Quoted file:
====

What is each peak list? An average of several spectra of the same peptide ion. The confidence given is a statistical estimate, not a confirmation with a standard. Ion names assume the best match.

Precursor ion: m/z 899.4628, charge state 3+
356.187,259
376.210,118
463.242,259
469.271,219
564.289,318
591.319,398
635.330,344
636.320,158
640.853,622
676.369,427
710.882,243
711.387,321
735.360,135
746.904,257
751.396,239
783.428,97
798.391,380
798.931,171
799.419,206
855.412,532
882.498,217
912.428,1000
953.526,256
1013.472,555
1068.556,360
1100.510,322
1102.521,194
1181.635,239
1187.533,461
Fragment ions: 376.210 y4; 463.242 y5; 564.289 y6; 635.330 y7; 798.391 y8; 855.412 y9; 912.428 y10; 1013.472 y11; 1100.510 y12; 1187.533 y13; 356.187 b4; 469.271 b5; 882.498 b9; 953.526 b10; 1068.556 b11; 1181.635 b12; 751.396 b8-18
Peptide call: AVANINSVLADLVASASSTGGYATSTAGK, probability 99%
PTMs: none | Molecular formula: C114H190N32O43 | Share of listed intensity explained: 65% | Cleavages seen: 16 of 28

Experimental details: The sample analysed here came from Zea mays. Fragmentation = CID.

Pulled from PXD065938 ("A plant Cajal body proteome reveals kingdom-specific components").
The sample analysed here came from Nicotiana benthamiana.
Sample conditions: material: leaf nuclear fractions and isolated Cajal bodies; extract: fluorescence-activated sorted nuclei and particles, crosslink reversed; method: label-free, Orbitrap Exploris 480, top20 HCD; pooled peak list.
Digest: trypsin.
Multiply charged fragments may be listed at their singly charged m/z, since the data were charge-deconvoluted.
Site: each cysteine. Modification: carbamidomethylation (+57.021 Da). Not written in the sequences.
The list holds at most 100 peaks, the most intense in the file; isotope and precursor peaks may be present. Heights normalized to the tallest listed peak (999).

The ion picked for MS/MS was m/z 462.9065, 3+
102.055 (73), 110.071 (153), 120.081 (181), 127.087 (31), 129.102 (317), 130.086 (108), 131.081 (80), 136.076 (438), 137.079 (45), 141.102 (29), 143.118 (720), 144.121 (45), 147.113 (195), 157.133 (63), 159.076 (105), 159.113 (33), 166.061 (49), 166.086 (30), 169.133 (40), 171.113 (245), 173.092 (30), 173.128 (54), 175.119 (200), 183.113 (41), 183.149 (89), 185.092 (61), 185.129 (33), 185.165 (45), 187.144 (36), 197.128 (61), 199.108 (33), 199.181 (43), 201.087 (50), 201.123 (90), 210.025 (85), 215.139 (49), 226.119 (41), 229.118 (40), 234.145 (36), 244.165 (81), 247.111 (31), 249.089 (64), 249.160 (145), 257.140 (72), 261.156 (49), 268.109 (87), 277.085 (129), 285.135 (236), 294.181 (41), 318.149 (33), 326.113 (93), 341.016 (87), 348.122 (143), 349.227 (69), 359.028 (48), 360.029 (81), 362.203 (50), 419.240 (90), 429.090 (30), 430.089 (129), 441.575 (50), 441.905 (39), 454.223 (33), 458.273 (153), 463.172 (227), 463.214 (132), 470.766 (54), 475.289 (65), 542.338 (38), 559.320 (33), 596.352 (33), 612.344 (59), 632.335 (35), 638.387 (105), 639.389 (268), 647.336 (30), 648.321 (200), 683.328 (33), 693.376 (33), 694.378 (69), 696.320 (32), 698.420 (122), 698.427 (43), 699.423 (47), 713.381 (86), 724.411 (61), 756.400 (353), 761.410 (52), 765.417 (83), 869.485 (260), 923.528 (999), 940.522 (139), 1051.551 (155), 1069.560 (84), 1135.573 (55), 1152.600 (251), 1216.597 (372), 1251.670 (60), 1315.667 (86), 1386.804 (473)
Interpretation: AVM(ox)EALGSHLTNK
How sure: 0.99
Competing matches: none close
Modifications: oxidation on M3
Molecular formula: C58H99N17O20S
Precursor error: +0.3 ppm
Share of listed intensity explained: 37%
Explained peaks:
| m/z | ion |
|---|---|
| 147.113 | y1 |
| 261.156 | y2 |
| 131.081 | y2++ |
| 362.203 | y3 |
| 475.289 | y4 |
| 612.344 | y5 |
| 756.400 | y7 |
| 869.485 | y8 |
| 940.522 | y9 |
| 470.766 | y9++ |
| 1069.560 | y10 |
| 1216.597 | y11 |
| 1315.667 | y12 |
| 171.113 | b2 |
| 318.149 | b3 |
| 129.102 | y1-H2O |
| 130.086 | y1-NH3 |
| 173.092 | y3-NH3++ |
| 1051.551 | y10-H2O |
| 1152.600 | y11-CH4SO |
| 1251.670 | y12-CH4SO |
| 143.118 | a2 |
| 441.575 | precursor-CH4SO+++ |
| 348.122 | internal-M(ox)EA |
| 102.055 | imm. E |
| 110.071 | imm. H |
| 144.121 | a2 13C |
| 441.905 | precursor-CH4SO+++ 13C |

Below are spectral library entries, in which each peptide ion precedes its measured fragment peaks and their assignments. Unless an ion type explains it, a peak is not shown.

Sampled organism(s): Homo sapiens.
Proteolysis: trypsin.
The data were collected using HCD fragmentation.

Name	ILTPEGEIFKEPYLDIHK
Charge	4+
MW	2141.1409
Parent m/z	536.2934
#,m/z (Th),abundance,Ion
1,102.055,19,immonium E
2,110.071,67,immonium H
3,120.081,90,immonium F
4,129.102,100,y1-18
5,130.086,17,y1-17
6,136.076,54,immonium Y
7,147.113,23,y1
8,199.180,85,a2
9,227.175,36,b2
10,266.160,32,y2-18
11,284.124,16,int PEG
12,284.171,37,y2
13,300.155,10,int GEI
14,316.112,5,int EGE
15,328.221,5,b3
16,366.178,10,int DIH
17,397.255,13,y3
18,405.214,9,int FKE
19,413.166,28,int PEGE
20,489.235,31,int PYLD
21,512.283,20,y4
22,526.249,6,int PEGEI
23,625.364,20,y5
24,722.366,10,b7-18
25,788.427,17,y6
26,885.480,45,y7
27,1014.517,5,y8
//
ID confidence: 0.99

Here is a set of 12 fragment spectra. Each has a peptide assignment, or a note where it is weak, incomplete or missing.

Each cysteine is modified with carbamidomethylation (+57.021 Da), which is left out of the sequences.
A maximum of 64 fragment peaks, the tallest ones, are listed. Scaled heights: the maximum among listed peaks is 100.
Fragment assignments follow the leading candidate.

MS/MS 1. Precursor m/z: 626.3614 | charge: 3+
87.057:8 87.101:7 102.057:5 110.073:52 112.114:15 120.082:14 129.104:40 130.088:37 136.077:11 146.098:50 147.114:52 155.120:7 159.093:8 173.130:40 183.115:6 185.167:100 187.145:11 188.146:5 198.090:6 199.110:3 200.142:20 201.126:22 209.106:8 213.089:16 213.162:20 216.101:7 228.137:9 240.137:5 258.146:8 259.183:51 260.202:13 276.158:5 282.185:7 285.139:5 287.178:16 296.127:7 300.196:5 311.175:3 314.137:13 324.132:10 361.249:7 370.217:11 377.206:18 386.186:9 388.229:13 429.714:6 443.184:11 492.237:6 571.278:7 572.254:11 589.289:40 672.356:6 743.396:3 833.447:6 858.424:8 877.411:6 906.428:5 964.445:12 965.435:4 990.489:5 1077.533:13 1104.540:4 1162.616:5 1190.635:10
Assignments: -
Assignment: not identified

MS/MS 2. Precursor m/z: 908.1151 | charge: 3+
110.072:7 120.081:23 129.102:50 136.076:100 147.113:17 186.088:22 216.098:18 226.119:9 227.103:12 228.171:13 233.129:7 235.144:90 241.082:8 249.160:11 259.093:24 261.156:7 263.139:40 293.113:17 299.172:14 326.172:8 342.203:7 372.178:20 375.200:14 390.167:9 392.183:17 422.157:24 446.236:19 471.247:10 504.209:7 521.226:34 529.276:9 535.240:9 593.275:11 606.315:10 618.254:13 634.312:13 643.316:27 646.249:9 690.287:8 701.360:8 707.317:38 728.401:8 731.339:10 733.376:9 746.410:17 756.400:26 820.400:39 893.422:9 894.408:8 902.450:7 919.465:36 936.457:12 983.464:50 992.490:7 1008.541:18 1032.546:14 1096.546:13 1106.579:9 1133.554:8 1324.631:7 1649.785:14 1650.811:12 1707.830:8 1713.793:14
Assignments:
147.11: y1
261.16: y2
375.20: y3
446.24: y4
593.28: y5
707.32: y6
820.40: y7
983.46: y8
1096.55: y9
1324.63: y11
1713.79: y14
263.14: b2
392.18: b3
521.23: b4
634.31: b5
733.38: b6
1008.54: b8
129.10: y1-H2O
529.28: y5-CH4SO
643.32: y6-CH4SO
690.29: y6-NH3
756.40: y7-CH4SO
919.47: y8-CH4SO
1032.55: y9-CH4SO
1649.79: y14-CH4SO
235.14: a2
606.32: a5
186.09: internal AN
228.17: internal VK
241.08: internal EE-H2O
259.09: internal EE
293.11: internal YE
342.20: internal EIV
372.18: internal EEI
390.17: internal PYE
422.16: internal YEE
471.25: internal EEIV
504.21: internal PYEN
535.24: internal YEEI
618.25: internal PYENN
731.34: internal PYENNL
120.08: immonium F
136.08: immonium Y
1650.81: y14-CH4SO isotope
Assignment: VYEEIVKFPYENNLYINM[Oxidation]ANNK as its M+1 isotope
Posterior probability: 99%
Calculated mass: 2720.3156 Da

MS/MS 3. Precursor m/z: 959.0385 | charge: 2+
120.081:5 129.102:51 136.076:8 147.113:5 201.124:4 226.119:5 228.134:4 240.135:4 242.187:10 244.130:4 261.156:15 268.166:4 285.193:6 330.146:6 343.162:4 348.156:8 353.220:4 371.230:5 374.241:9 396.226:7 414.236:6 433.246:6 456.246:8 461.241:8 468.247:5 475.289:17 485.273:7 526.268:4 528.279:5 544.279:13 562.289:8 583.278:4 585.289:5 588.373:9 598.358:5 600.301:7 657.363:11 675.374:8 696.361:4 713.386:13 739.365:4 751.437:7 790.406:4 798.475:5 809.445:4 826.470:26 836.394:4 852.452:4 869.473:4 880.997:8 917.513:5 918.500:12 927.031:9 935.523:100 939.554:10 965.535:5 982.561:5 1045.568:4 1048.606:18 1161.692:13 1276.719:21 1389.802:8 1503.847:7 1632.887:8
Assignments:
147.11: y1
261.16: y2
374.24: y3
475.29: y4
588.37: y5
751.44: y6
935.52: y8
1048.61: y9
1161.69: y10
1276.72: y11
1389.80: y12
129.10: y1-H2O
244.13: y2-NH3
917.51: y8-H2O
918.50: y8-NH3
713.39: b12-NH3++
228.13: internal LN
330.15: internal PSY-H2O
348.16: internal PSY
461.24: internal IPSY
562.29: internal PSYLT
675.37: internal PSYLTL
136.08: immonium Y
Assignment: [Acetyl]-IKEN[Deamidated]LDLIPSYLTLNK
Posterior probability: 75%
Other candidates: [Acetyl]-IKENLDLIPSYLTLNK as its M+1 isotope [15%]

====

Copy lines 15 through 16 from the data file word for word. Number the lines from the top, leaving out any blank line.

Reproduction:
735.360,135
746.904,257